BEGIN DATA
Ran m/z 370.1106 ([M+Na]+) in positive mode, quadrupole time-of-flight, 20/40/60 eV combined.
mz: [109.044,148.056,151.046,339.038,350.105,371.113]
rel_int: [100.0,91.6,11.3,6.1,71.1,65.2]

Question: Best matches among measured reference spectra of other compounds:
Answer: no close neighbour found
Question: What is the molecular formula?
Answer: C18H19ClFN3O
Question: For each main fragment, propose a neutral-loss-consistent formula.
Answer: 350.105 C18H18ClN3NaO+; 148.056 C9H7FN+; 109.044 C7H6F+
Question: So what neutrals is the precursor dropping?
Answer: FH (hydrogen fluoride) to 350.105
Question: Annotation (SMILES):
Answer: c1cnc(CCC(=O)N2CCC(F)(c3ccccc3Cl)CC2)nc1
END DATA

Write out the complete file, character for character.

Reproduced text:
Ran m/z 370.1106 ([M+Na]+) in positive mode, quadrupole time-of-flight, 20/40/60 eV combined.
mz: [109.044,148.056,151.046,339.038,350.105,371.113]
rel_int: [100.0,91.6,11.3,6.1,71.1,65.2]

Question: Best matches among measured reference spectra of other compounds:
Answer: no close neighbour found
Question: What is the molecular formula?
Answer: C18H19ClFN3O
Question: For each main fragment, propose a neutral-loss-consistent formula.
Answer: 350.105 C18H18ClN3NaO+; 148.056 C9H7FN+; 109.044 C7H6F+
Question: So what neutrals is the precursor dropping?
Answer: FH (hydrogen fluoride) to 350.105
Question: Annotation (SMILES):
Answer: c1cnc(CCC(=O)N2CCC(F)(c3ccccc3Cl)CC2)nc1